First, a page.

“Our hope is not a concept, it is not a sentiment, it is not a mobile phone, it is not a heap of riches! Our hope is a Person, it is the Lord Jesus whom we recognize as living and present in us and in our brothers, because Christ is risen.”
Dear Brothers and Sisters in Christ,
Pope Francis acknowledges the well spring of our joy and peace of Christ, and that is the ability to see the presence of Christ in each of us. That is the foundation on which our hope is built and it is the basis on which we experience the joy and peace of Christ every day in this century, in this time. It is not the ceremonial recreation of events from two millennia ago, but the rebirth that flows each day when we seek and find the Christ that dwells in each of us.
But all this bounty is not a passive activity for us to just enjoy. It is an impetus for us to act. The Pope’s next comment after the above introduction was that our hope needs to “be released outwards, taking the exquisite and unmistakable form of gentleness, respect and goodness towards our neighbor, to the point of forgiving those who do us harm.” This exhortation calls us to compassion and love, in the most challenging circumstances. We are called to give witness to love and mercy in all our actions.
This sounds great, but what does it mean on a practical level? We behave civilly, we do not treat people with disrespect, we are pleasant in our daily lives. That is true of most of us as we navigate our daily lives. And that is a healthy start. But are there areas where we turn the other way, we do not look, we are indifferent? Do we look the other way when we see a homeless person? Do we hasten to our destination when we walk by someone begging on the street? Do we avoid certain people because we do not want to have to talk to them? Do we harbor resentment because we think people take advantage in some way? Do we overlook the Christ that is hidden deep within everyone? These are hard challenges for all of us. They disrupt our own sense of peace and well-being, they take us outside our comfort zone.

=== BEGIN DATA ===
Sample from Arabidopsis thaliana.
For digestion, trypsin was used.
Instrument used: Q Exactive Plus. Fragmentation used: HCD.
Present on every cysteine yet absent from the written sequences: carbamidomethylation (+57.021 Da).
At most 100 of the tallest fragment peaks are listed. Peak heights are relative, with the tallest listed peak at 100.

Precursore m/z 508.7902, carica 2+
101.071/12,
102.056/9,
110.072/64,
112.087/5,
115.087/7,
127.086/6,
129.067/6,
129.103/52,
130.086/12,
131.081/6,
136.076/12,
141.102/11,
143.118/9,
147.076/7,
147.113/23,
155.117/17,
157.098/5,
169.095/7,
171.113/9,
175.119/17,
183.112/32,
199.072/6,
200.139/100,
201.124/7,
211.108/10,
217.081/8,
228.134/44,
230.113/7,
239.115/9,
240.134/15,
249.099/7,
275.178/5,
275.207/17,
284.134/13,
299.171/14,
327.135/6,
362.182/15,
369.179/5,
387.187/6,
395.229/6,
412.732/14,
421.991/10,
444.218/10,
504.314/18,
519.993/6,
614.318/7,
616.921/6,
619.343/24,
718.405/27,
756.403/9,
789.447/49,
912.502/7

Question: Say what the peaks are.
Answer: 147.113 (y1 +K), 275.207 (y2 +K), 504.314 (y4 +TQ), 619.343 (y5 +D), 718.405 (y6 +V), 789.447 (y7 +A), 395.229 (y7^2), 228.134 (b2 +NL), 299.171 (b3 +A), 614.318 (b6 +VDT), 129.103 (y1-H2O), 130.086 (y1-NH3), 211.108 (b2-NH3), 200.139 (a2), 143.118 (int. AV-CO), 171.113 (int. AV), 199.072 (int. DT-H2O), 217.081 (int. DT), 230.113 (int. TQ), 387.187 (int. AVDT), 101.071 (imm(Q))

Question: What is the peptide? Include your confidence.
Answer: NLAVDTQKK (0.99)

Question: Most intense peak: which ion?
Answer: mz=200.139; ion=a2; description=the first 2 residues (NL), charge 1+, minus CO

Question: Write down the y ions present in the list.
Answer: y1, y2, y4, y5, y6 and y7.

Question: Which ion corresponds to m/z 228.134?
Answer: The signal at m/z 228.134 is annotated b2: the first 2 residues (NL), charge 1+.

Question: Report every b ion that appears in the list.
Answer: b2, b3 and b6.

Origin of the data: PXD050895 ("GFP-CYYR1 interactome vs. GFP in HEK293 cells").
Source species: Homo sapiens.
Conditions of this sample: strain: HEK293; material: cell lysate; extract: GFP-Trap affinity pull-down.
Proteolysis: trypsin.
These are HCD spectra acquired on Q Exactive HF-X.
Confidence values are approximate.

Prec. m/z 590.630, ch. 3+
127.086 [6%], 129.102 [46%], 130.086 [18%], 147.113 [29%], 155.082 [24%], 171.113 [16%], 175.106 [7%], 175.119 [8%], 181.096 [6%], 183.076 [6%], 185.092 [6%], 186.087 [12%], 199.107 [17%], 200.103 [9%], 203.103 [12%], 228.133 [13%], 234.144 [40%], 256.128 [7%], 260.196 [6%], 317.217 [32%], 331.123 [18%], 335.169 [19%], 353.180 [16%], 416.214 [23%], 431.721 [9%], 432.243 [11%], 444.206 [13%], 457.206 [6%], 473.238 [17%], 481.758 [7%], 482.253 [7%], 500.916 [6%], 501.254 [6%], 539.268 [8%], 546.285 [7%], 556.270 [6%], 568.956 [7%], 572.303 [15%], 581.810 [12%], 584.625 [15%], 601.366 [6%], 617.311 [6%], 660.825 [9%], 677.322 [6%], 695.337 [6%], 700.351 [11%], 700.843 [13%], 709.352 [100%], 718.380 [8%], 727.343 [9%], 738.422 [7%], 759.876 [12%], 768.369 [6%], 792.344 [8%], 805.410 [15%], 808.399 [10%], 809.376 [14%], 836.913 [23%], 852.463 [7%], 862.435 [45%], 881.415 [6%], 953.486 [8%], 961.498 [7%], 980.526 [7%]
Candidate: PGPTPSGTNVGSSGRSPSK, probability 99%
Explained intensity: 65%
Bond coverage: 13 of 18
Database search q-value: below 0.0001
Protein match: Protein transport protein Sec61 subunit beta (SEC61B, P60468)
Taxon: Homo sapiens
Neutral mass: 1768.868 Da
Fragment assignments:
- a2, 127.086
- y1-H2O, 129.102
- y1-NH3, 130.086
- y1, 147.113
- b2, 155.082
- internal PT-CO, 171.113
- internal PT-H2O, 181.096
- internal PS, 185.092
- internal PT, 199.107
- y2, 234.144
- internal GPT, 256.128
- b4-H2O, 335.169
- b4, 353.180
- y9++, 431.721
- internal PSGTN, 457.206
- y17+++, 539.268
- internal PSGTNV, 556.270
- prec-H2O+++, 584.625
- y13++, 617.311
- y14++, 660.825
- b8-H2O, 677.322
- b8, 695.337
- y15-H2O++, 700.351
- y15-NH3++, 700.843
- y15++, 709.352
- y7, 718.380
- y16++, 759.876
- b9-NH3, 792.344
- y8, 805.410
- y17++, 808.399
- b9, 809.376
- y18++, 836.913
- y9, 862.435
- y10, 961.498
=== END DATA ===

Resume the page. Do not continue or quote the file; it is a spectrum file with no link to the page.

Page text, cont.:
We will never be perfect. But we can always be better. This is our hope, and how we experience the joy and peace of Christ’s Resurrection. Our hope flows from our efforts, not our results. And at all times, we are assured of the unconditional love of God.
Be assured of my prayers for you and I ask that you pray for me as we all continue to find the Christ alive in each of us.
Sincerely yours in the Risen Christ,
Father George Zięba, C.R.